As the Minister stated in his letter to me, it is possible for the abuse of a vulnerable adult by a care worker to take place upon their first contact. In recognising that, the Government have clearly acknowledged that contact does not need to be regular for abuse to take place. A vulnerable adult may be abused on his or her first contact with the care worker and never see him or her again. That does not make that abuse any less grave or damaging.

It is inconsistent to deny some victims of abuse protection or redress merely because they may not have enough contact with their abuser in the eyes of the law. If one contact is sufficient for abuse to take place, one contact should be sufficient for prosecution. Are the Government really prepared to condone abuse if it cannot be proved that further regular contact with the carer is likely to take place? If the term "regular" remains part of the clause, a vulnerable adult abused by, for example, a nurse whose care he or she received for only one morning would not be protected by the Bill.

9 p.m.

Lord Hylton

I want briefly to support what my noble friend Lord Rix said about lay advocates in various institutions. I do so from the experience of NIACRO in Northern Ireland and I have the honour to be the president of that organisation. We have been providing advocacy for teenagers in youth custody centres in Northern Ireland over a number of years and what my noble friend said is right.

Lord Falconer of Thoroton

The noble Lord is right to say that the clause is central to the other clauses relating to care workers as it defines to whom, where and when these offences will apply. We listened carefully to what was said at Second Reading and in our meetings and we believe that changes are required. They appear in our Amendments Nos. 262, 264, 270, 274, 281, 282 and 284. I shall deal first with them and then with the particular points raised.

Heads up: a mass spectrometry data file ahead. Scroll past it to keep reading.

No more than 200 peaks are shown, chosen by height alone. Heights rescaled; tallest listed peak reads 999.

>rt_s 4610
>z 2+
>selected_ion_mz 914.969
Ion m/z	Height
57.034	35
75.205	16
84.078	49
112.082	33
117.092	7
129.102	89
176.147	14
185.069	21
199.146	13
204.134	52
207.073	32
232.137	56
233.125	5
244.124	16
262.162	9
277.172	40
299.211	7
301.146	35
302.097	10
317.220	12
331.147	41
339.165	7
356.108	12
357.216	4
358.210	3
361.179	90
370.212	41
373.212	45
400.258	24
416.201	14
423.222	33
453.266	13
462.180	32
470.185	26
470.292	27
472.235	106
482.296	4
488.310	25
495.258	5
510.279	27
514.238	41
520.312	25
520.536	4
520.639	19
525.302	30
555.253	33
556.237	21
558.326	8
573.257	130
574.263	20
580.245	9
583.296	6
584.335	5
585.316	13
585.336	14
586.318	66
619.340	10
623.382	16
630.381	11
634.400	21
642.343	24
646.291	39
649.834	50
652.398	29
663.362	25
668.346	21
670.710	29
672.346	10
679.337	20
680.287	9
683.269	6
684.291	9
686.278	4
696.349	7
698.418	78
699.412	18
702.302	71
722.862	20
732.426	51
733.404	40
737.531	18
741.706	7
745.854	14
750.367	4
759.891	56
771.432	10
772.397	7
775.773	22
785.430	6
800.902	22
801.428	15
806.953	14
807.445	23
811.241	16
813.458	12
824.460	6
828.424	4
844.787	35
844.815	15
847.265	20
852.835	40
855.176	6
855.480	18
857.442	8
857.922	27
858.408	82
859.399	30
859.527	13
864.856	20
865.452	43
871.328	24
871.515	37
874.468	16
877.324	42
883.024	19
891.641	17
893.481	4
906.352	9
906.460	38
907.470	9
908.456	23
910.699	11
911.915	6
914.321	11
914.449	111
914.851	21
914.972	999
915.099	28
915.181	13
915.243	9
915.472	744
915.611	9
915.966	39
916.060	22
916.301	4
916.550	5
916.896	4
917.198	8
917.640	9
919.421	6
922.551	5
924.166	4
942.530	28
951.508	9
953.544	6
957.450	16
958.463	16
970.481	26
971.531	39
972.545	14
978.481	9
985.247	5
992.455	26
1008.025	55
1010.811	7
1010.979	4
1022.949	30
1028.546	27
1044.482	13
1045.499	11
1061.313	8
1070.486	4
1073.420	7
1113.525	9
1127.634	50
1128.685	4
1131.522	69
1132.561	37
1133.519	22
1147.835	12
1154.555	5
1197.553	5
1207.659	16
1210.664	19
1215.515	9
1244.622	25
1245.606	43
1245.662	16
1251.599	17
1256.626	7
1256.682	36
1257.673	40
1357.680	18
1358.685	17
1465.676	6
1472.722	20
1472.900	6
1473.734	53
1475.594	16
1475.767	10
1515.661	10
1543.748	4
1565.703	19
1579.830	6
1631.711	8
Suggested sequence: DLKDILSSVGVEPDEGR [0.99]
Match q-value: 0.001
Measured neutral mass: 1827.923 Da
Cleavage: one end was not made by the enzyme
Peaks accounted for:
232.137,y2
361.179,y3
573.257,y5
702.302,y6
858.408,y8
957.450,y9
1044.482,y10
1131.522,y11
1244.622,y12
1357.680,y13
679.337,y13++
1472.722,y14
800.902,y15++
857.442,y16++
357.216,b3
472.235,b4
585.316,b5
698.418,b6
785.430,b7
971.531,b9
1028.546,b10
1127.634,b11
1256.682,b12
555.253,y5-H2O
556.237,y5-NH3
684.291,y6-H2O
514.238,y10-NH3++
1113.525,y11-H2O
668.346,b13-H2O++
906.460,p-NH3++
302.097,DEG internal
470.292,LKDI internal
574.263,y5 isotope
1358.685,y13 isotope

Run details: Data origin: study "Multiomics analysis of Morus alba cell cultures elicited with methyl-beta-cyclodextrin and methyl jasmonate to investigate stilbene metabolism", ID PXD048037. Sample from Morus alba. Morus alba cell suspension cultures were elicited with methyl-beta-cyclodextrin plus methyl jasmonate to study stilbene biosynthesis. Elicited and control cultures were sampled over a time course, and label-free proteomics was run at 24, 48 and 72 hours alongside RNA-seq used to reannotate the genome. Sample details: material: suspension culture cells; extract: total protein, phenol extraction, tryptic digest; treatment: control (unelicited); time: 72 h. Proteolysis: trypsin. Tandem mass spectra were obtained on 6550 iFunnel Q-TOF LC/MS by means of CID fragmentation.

Amendment No. 261 adds "community home, voluntary home" to the list of residential accommodation covered in subsection (2), there defined in Amendments Nos. 282 and 284. It is done for the sake of completeness. What is already covered is a care home which is described as providing accommodation together with nursing or personal care for any of the following persons. Subsection (b) specifies persons who have had a mental disorder. It is therefore wide already. We are worried about the point that we might include all homes, and that is why we have added "community home, voluntary home". We believe that that is sufficient.

Amendments Nos. 264 and 270 take account of concerns expressed to us by stakeholders that it was possible that a care worker could abuse his position of trust on the first time of meeting someone with a mental disorder or learning disability. The wording now allows for the case where A performs functions which are likely to bring someone into regular face-to-face contact. That change is also carried into Amendment No. 274.